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When the shellac dried, I lightly sanded the surface and did some touch up work with a fine brush and some shellac with black iron oxide to over grain the lighter Beaumontage filler. Followed by another thin coat of shellac. I then used some Moses T’s Gunstocker’s Finish and a bit of burnt umber dry powdered pigment to blend in the repair, followed by a light coat of Gunstocker’s Finish.

Here is the completed repair.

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Stephen

September 23, 2013

Spinning Wheel Restoration – Well Documented

This is the first Spinning Wheel restoration on a well documented wheel; I know who made it, where it was made, and when it was made.  It is an unusual wheel in that it is a 20th century interpretation of a much earlier wheel, without the benefit of knowing how old wheels were actually constructed.

When the client brought in the wheel to have a new crank made [the previous one was soldered onto the shaft] and it was missing a garter on the tensioner; they also brought in the documentation including a set of blueprints from Popular Mechanics from which this wheel was made.  It was made by a family member in southern Utah from local black walnut.  Black walnut is not native to Utah but many trees were planted in the early pioneer period.

This paper pattern was also with the documentation materials.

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The plans for this spinning wheel were ordered in 1962 for $1.55.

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Here are the blueprints.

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After Mr. Croft finished the spinning wheel it was featured in a local newspaper.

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Master blacksmith Mark Schramm made an iron crank, from the original blueprints, it is threaded into the brass shaft and will not break off like the previous crank.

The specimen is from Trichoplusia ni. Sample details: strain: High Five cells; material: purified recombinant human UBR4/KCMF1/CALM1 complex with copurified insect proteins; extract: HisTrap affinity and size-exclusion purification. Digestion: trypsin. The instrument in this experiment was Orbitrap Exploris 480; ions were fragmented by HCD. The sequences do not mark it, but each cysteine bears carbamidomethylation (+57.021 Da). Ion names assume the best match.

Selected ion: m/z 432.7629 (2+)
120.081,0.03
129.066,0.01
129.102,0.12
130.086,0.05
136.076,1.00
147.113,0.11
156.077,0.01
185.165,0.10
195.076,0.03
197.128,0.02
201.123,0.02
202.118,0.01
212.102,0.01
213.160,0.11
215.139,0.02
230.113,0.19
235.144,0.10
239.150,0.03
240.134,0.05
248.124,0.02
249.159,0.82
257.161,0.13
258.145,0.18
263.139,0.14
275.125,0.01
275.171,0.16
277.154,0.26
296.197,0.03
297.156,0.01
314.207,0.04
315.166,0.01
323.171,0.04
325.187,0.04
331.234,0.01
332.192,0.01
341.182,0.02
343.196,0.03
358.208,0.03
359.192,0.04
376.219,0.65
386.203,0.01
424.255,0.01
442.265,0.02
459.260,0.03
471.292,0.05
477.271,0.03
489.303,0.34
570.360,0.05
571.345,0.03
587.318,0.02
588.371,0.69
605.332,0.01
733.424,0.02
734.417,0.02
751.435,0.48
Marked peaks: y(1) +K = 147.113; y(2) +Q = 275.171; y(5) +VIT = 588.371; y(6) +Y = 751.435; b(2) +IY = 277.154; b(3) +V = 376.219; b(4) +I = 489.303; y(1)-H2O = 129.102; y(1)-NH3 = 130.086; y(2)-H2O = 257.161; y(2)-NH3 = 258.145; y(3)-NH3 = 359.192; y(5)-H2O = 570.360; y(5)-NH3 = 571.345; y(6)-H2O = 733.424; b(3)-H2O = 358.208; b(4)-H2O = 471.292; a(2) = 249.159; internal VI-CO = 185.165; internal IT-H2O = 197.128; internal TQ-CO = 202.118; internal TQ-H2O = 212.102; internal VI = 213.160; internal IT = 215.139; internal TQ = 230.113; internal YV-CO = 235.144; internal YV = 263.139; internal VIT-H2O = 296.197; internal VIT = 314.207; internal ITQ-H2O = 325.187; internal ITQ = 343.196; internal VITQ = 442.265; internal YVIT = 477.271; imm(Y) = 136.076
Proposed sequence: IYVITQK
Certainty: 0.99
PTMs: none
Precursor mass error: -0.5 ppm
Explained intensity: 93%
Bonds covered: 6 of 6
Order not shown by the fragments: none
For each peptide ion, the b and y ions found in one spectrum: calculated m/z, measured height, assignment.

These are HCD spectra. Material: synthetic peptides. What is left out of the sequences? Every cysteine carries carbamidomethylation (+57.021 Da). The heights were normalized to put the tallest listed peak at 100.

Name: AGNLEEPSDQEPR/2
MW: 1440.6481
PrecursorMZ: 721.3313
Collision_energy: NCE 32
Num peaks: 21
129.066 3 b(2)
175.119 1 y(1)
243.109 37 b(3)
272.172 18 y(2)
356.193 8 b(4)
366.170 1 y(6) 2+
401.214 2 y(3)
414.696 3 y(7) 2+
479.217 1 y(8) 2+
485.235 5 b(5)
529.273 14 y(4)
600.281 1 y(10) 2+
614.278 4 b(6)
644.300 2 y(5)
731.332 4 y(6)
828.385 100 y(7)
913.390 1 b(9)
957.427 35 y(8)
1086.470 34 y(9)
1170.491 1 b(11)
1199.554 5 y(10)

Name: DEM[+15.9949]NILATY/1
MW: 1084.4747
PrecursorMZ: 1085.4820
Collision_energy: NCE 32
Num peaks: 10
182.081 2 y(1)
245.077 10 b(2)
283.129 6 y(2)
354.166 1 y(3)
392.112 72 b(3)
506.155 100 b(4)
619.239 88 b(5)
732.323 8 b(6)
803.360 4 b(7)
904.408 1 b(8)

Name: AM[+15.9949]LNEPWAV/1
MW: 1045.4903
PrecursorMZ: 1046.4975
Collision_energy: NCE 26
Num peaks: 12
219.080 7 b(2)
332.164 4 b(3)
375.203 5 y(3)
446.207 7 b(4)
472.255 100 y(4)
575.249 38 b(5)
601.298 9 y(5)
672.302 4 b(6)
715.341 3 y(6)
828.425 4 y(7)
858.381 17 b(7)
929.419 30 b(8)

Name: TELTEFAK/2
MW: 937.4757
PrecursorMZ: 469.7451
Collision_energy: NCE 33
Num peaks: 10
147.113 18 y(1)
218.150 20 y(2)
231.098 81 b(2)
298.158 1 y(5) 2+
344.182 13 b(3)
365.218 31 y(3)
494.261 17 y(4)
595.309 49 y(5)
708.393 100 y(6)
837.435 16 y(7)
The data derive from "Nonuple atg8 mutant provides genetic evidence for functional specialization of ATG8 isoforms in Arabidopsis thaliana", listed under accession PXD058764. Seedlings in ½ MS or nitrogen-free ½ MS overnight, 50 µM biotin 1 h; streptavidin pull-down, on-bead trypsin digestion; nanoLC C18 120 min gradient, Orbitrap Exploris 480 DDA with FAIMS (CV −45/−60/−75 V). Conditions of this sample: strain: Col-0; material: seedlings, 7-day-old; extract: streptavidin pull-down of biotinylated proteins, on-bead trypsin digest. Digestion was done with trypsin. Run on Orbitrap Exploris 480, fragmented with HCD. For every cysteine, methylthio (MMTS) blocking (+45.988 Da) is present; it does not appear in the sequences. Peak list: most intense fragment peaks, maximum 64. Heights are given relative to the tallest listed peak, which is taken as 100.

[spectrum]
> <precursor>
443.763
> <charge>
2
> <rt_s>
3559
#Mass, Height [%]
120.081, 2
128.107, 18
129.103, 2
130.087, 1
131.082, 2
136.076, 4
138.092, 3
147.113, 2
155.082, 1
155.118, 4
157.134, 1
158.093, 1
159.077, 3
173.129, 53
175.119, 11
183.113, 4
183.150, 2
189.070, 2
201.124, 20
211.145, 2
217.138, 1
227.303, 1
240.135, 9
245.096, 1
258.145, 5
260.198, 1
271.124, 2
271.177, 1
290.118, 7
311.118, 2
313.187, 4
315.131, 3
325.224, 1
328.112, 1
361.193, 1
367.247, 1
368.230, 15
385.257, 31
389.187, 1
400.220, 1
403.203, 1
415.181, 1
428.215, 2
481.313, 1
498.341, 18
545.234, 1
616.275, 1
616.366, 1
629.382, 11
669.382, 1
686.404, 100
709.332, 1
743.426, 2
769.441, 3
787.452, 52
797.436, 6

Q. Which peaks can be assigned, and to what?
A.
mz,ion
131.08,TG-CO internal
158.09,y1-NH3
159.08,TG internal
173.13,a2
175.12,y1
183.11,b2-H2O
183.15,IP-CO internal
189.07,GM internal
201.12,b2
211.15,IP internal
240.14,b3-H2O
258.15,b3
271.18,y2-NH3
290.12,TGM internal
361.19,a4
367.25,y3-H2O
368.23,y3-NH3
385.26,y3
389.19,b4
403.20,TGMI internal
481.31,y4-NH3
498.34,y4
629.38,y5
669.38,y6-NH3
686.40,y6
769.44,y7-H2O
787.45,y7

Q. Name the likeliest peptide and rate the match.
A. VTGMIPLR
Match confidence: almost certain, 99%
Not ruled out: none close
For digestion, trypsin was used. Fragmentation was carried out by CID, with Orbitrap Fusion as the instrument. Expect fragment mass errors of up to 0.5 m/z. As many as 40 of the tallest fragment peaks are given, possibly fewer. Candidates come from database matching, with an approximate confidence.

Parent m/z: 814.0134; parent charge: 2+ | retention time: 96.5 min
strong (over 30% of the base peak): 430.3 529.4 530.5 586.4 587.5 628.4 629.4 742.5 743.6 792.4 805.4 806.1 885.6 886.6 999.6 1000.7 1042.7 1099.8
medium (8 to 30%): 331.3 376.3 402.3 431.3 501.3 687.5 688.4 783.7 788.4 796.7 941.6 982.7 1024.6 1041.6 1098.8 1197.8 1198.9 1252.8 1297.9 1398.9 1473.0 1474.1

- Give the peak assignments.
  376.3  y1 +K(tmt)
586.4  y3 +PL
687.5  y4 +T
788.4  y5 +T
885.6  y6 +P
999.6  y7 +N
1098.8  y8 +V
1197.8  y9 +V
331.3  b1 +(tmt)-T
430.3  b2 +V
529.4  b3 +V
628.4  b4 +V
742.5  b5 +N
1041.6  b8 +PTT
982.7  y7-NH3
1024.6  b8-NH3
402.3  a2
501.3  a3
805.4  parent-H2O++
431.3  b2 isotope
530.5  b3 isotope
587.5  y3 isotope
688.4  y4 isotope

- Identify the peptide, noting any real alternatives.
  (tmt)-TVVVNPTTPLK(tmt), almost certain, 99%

I made a small walnut garter to hold the tensioner, but I also had to file down the hickory shaft where the threads on each end as the walnut had shrunk a bit and was too tight to function, reducing the size where it was in the walnut made if work smoothly.

I then put a coat of Moses T’s St. John’s Oil on all of the parts, made a few adjustments and the wheel was finished.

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Interesting project, great documentation and a working wheel.  Also available spinning wheel parts here.

Stephen

 

June 24, 2013

Restoring a Coach-maker’s Brace

I have a few coachmaker’s braces, those with wooden knobs and handles and iron bodies, I also have one all metal Fray&Pigg brace, they are called coachmaker’s braces as they don’t break when you step on them.  Frequently coach shops floors were covered with shavings and stepping on a wooden brace hidden in the shavings would indeed break.  That is the story, sounds good to me.

This particular brace is made of iron and cherry, there is a brass bearing between the head and the iron body.  It has seen enough use that the inside of the handle had been rind out making it fit poorly on the metal body.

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I used a fine blade in a jeweler’s fret saw to cut the glue joint and unfortunately one of the iron pins added for additional strength to the split handle.  It is necessary for the center handle to be split in order to attach it to the iron drill body.  The center section had some rust and pitting and was quite rough.  I used a file and some emery cloth to remove the rust and smooth out the metal to prevent it from further rinding out the wooden handle.